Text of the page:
One of three white men accused in a beating that left a black 13-year-old severely brain damaged was acquitted Friday of attempted murder.

Frank Caruso, 19, instead was convicted of hate crimes against both the beaten boy, Lenard Clark, and one of the boy's friends, Clevon Nicholson, 14. He also was convicted of aggravated battery against Clark.Caruso could be sentenced to up to 13 years in prison Oct. 13. Friends and relatives of Caruso were sobbing as the guilty verdicts were read but broke into a cheer at word of the acquittal.

Caruso was identified in court as the instigator of the March 21, 1997, attack that left Clark crumpled and unconscious in a street a few blocks north of Comiskey Park, home of the Chicago White Sox.

The incident stunned Chicago and brought a denunciation of racial hatred from President Clinton in his weekly radio address. Lenard now attends a special school but is having both emotional and academic problems as a result of the beating.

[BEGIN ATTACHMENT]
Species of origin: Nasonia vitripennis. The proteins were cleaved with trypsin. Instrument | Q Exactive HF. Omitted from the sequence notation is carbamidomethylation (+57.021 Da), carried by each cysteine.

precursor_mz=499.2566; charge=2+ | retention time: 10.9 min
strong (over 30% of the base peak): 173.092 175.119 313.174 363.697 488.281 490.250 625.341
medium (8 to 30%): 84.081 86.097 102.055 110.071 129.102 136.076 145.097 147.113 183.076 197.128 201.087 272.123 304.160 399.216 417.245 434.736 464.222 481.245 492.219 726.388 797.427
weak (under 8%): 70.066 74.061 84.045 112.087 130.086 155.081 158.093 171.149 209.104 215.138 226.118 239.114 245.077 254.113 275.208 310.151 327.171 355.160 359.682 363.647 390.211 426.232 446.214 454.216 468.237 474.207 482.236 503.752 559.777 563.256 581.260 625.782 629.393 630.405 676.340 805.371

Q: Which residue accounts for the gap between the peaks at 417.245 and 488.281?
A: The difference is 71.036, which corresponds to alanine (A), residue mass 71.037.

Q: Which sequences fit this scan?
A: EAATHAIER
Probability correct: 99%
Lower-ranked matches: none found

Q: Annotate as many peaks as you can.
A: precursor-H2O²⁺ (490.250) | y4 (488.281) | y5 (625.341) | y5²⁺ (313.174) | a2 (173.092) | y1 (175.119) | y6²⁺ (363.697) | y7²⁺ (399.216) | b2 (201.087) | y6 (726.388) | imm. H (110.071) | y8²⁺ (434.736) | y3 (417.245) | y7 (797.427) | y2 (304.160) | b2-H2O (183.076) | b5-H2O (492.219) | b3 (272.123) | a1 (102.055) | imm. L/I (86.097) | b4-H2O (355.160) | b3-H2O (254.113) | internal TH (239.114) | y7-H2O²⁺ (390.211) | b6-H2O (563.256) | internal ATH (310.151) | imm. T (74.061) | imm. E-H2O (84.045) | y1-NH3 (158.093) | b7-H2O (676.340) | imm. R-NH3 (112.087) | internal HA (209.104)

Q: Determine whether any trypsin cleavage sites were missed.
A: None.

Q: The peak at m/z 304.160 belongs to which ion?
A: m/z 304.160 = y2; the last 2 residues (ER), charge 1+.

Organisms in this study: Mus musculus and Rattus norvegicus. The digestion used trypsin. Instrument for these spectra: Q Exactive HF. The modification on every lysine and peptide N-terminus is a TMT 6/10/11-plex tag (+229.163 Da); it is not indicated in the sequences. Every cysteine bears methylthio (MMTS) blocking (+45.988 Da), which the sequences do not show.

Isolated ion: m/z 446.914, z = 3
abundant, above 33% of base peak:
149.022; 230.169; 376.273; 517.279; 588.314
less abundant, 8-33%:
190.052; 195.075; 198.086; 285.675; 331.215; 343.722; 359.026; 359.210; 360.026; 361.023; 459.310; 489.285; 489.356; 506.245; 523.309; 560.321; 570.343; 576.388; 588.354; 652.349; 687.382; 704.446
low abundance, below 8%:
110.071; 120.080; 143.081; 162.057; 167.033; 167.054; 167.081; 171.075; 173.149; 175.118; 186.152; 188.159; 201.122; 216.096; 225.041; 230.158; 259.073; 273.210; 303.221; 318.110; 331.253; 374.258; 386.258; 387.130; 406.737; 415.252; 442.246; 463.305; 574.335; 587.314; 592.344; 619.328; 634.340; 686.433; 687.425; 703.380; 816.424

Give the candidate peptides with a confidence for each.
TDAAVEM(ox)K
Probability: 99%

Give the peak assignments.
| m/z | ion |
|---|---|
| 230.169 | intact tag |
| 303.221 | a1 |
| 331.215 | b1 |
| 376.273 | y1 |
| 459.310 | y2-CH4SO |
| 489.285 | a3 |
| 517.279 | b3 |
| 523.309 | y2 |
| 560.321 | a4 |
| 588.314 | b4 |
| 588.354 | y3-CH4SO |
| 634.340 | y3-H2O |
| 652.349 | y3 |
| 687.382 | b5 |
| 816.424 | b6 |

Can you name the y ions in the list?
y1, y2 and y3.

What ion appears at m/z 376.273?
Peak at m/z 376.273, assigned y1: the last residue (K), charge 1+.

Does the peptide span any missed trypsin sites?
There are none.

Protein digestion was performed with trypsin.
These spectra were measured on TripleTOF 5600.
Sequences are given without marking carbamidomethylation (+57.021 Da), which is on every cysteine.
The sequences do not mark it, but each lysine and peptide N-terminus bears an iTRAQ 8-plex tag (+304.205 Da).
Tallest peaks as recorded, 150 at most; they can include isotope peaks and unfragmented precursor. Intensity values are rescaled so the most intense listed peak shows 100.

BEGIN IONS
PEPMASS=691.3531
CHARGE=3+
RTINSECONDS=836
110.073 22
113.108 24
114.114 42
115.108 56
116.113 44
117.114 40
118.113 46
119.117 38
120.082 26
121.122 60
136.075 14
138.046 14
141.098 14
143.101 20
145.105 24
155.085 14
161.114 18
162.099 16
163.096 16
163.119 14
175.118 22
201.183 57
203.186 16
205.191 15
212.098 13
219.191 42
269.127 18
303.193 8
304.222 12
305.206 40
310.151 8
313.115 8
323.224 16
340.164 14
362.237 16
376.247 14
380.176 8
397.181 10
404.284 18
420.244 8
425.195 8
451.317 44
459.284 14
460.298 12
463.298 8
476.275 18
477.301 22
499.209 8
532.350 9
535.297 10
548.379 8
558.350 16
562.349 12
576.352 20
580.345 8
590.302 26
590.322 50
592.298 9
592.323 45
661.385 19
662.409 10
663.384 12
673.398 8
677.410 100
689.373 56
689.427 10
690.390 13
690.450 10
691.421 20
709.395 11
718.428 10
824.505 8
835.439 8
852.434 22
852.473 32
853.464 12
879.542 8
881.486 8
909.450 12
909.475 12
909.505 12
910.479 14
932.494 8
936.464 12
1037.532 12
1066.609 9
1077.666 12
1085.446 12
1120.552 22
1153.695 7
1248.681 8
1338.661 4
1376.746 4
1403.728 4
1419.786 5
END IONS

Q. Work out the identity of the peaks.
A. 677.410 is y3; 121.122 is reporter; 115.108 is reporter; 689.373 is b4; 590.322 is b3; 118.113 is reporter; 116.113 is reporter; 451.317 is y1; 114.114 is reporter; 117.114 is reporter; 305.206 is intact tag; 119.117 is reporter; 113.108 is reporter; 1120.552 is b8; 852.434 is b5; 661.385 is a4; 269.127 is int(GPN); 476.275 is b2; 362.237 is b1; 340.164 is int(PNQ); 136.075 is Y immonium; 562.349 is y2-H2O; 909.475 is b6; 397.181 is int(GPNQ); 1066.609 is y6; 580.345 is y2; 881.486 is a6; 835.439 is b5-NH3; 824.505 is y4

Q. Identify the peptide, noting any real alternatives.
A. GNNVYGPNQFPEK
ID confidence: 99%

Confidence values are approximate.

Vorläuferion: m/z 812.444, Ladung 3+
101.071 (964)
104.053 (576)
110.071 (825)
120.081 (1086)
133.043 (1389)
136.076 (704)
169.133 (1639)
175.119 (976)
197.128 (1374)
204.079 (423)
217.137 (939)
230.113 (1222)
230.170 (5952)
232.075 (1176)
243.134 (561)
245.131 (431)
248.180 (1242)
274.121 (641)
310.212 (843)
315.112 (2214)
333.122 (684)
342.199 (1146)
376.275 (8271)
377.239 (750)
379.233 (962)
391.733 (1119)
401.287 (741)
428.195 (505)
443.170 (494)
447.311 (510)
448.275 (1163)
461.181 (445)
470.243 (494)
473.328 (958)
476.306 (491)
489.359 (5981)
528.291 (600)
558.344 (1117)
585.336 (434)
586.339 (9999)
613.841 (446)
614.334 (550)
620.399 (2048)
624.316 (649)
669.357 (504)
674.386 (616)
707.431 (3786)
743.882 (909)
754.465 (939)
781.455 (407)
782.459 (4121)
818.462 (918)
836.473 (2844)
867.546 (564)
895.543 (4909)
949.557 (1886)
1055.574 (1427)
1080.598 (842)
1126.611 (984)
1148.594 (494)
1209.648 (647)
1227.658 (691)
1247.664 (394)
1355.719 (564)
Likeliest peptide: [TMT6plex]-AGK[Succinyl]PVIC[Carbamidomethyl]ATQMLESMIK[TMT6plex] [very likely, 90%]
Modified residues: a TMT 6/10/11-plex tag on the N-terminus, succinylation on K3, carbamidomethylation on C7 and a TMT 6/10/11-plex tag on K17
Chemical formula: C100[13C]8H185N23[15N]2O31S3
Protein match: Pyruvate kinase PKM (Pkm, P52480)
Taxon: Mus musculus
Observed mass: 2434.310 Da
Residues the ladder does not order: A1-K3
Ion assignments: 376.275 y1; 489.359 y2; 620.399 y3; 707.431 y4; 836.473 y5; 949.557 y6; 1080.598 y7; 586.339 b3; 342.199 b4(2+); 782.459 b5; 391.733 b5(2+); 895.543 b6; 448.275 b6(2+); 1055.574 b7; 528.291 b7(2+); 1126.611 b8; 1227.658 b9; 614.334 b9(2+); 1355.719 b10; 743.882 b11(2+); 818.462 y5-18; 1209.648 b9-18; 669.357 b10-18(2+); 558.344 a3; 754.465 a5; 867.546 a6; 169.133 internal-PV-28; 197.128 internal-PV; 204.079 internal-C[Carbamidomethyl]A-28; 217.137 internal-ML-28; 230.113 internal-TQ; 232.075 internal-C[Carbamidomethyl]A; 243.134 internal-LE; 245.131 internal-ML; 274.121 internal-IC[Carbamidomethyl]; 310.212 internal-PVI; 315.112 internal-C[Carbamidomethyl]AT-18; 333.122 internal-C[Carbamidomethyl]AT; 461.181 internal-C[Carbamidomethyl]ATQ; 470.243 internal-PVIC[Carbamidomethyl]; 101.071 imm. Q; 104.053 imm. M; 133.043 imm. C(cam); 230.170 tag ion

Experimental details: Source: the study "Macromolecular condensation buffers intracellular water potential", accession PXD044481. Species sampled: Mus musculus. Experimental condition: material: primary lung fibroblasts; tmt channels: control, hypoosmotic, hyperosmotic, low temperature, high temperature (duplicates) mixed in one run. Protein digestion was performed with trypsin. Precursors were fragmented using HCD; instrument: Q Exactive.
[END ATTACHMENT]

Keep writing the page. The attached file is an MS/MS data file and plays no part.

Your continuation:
The attack happened at the edge of Chicago's Bridgeport area, a white enclave and for decades the political bastion of Chicago Mayor Richard M. Daley's family.

The neighborhood lies just across an expressway from a long row of desolate public housing projects where Clark lived with his mother.

Defense attorneys argued that police had wrongly blamed Caruso in a hasty effort to solve a case that threatened to deepen racial conflict on the city's South Side. Prosecutors, however, called him a "violent racist street punk."

"Have the courage, ladies and gentlemen, to deal with the hard facts that evil men like Frank Caruso confront us with," prosecutor Bob Berlin declared in his closing argument. Several jurors were in tears.

Nicholson testified that he and Clark went to Bridgeport to play football with boys they knew there when they encountered young men coming from two directions. He said that Caruso first punched him on the side of the head, then hit Clark.

The boy said he ran off and took refuge in a mass transit station. He couldn't see what happened next to his friend, who was left so badly brain damaged by the pummeling that he had to relearn how to take a shower and brush his teeth during six weeks in a hospital.

Two other young Bridgeport men also are charged with attempted murder, aggravated battery and a hate crime for the beating and face trial Oct. 19.